Coaching First Time Orienteers
Orienteering is both a simple and a complex sport.
The simple bit: visit a number of checkpoints (called controls in our lingo) as quickly and accurately as you can.
The complex bit: as a participant - understand the map and find those controls. As an organiser - seek an appropriate area for many levels of expertise; consider safety, the navigational challenge and enjoyment of the terrain; creating a map to represent the land, planning of courses and the actual administration and conduct of the event.
But what does the First Timer encounter at an event?
These first impressions can play a major part in whether the First Timer becomes a One Timer.
Coaching an orienteer begins at their very first outing.
How the sport is perceived and how the First Timer feels as they leave the first event will often determine if they return. The newcomer will often notice the variety in ages – one of the great strengths of our sport – which may then indicate a diversity of abilities and experience. Not everyone is an elite athlete; some finishers may walk in; not everyone has a fancy uniform.
The First Timer who goes to a second event will notice that our sport has a very fluid structure – an official one week may be a competitor the next; a course planner becomes a mentor to an aspiring orienteer discussing the course and possible alternate route choices after an event. Involvement in the many facets or the sport enriches the experience of everyone.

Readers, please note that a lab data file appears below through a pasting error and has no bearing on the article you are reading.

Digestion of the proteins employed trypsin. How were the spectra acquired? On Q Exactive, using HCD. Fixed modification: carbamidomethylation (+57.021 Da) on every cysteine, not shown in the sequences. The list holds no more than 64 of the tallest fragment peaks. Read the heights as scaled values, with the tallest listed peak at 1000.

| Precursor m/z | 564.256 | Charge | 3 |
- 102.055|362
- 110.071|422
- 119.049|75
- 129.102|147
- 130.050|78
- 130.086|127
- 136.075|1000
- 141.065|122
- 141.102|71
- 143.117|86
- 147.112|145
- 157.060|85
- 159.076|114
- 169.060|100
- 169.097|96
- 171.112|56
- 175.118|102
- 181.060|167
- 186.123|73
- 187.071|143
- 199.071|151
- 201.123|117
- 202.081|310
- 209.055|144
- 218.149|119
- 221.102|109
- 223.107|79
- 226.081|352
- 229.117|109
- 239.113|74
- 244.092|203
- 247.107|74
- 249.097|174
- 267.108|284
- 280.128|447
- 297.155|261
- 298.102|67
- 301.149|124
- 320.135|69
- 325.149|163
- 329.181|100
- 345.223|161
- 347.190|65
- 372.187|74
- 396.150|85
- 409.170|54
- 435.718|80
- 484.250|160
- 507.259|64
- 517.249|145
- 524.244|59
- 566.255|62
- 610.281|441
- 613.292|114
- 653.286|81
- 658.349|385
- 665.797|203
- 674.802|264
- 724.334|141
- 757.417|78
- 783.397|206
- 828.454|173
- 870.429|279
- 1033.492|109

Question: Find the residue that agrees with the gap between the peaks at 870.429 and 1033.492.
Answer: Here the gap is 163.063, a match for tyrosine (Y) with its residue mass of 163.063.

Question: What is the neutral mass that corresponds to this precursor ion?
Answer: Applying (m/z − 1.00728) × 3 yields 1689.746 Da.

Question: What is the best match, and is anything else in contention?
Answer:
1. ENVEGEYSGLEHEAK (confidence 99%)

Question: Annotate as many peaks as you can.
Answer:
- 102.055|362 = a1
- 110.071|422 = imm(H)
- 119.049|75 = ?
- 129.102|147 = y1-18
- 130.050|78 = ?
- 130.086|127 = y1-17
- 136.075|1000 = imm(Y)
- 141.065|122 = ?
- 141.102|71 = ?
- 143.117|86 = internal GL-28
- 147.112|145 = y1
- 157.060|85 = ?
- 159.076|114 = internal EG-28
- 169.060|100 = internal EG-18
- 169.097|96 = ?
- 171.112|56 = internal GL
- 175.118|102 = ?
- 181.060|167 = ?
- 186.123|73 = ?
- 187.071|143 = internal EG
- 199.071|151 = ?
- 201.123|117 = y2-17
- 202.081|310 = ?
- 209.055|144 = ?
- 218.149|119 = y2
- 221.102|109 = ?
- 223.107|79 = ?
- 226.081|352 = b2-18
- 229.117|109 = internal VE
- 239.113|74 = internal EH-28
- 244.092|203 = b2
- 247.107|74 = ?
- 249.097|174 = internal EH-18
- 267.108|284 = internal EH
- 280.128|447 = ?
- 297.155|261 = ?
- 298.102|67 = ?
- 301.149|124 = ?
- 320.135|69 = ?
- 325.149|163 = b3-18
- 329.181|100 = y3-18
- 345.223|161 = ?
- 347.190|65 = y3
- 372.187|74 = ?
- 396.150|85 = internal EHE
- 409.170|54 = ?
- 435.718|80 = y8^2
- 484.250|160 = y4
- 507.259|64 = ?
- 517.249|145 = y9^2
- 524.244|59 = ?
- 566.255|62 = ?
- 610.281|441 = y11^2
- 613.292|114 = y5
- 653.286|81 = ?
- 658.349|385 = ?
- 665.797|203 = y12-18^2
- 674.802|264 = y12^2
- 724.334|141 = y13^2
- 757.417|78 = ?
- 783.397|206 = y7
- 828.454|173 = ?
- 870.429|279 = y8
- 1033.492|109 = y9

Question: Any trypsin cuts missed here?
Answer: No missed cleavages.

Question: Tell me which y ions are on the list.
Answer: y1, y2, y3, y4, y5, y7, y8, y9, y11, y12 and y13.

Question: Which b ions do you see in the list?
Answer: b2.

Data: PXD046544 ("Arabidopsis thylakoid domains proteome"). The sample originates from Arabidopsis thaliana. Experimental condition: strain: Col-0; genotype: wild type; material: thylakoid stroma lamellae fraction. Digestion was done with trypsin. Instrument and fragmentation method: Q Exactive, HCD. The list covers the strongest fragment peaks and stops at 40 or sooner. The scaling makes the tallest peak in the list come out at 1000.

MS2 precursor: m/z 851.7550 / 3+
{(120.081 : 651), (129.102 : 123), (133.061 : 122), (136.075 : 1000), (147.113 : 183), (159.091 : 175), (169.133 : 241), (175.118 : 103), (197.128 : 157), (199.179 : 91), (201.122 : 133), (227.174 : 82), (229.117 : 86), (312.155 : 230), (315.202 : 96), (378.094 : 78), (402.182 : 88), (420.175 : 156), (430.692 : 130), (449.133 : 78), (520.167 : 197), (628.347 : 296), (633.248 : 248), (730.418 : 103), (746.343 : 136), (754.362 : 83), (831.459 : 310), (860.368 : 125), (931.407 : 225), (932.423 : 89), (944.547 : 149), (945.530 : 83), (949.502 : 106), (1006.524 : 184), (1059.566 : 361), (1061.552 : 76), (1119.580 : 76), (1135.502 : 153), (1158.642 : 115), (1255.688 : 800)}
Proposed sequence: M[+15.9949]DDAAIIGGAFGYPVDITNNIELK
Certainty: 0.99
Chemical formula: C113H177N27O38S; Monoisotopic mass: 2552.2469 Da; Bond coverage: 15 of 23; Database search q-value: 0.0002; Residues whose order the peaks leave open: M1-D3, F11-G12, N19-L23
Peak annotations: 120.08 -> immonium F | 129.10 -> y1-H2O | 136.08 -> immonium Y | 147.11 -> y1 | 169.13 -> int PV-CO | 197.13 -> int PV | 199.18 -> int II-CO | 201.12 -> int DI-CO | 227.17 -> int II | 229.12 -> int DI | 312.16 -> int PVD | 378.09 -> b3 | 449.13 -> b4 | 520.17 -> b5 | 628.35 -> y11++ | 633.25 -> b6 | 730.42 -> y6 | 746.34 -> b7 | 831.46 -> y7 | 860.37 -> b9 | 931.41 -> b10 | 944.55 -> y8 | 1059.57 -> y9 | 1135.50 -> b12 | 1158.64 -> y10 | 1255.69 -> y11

Coaching isn't all out on the course.
To have the First Timer return to subsequent events is really the first step in coaching. This is why it is vital that the first experiences at an event are positive, clear, not confusing or confronting and enjoyable – and that should be mirrored out on the course too. Within every Club's organisation some emphasis should be placed on how newcomers are introduced to orienteering. One Club's First Timer Protocol is outlined here. The protocol is based on the scenario of a First Timer at a local or minor event – perhaps a special CATI. Some quirks are that SportIdent isn't mentioned, and that card punching is used. The changes to accommodate SportIdent in the introduction would be easy and would relate to the individual club's procedures. The First Timer Protocol is a guide only and may prove useful to Clubs establishing their own coaching program.
Coaching isn't just for the elites or for youngsters.
A clearly explained introduction to the sport – the administration, the safety procedures, the map, the event – lays a firm foundation for a new orienteer ensuring positive experiences. These then can be built on through staged coaching activities.